Handling Change Orders & New Items

Handling Change Orders & New Items

Megan Sullivan

While the final building project matters most, we all know that clients are also buying a building experience.

For that experience to be smooth and successful, we recommend using a consistent process for handling new choices that come up during the design and construction process.

Here's the heart of it: Any decision that affects the outcome of that project belongs on the Specs & Selections.

The selections process involves presenting options, refining choices, discussing them, and getting signoff. Whether it's picking a wall color or changing the plans to add a new wall, both things go through that process. And we've crafted the Specs & Selections page for you to do all of those things easily, in one spot.

At the end of the day, you then have a complete record, on one page, of everything everyone decided.

Now, isn't that a nice change from the pre-CoConstruct days?

Of course, sometimes one of those choices results in a change in scope or a change in cost. That's when that selection item becomes a line item on a formal change order.

Now, you could just skip the whole selection and just create an change order by typing in everything there. But, consider this situation (based on a true story from a builder in Colorado):

He's building for a couple. The husband wants a "man zone" in the garage. He has his workshop table there. He's got a flat screen mounted for watching the game with his buds. Speaking of Buds, he's got an extra outlet for the beer fridge.

But what goes in must come out.

So he asks for the builder to price out adding a mudroom.

The builder draws it up. The client sees it, and (shockingly) it's more than the client wants to spend.

Contractors complain about "champagne taste on a beer budget." Apparently "beer on a beer budget" is a problem, too.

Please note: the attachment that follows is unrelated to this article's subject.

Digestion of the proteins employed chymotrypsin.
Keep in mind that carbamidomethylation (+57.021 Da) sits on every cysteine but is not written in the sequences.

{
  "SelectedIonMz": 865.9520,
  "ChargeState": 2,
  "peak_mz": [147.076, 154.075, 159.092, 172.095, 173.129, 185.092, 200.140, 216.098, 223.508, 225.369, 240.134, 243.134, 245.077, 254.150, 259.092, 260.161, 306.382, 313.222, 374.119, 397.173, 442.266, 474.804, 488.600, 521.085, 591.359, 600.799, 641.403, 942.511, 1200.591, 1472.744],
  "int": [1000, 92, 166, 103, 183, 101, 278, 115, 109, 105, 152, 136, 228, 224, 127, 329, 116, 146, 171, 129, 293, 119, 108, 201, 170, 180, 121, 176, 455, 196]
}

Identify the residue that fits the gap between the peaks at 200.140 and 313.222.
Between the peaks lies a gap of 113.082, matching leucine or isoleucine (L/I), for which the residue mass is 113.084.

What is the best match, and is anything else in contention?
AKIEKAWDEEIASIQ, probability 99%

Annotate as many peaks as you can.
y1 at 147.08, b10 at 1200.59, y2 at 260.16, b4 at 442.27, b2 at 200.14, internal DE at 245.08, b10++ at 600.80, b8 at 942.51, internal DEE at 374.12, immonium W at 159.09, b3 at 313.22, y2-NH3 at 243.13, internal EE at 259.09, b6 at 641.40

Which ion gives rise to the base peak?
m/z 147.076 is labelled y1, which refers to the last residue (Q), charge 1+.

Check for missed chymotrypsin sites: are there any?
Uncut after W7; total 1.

Anyway, do you know what solution they reached?

They got one of those fiberglass basin sinks and cut off all but a few inches of the legs. Why? Well, that made it just the right height for the husband and his b-e-e-r (said in a Homer Simpson voice) buddies to stand over it, in the garage, and relieve themselves into the sink.

Seriously. True story. We couldn't make this up if we tried.

Client was happy. Builder was happy. Friends' bladders were happy.

That's the backstory. So how would this play out in CoConstruct? Take a look:

#1 - The Selection Way

1. Builder adds a new selection item for the mudroom, complete with a price and a drawing attached as a PDF.
2. Client adds a comment that it costs too much.
3. Builder and client trade some comments as they brainstorm the "brilliant" sawed-off sink idea.
4. Builder edits the selection item with a choice that includes a description and the price for the sink, rough-in, and faucet.
5. Client makes the choice on the selection item.
6. Husband's wife gets an email so she knows what her husband just chose to do. If she wants to kill it at that point, she could.
7. When he's ready, the builder eventually adds that selection to a change order on the Financials Summary page.
8. The client signs off (and even pays for it on the spot if you place it on a CoConstruct invoice with electronic payment options)
In the end, the entire progression of the conversation, pricing, and drawings is in one place on the selection sheet.

#2 - The Straight-to-the-change-order Way

1. Builder prices the mudroom and creates a formal change order with the description and drawings.
2. Client declines it because of the price.
3. Builder and client need to discuss other options, but since they can't add comments to change orders, they end up doing it on the Messages page.
4. But, there are some other messages intertwined, so the conversation gets a bit jumbled. It takes longer to reach a solution.
5. The builder eventually creates another change order for the sink and hopes that looks OK to the client.
6. Luckily, it does, and the client approves it.

In the end, you still got signoff, but the history of that process is now scattered between a declined change order, an approved change order, and some randomly interspersed entries on the Messages page.

See why we think it's cleaner to hash it all out in a selection first?

Now, it's up to you. And there are situations, like unforeseen conditions, where it makes sense to jump straight to a change order and use the "Extra Charge" line to put in the details.

"Surprise. Your subfloor is rotten! Either we replace it and finish redoing your bath or leave one heck of a mess behind."

Yeah, that one doesn't need much back-and-forth on a selection. Go ahead and just do a change order.

It's probably a mind shift for you to start every decision - change or not - on the specs and selections. But, give it a try. We think you'll find it's a big change for the better.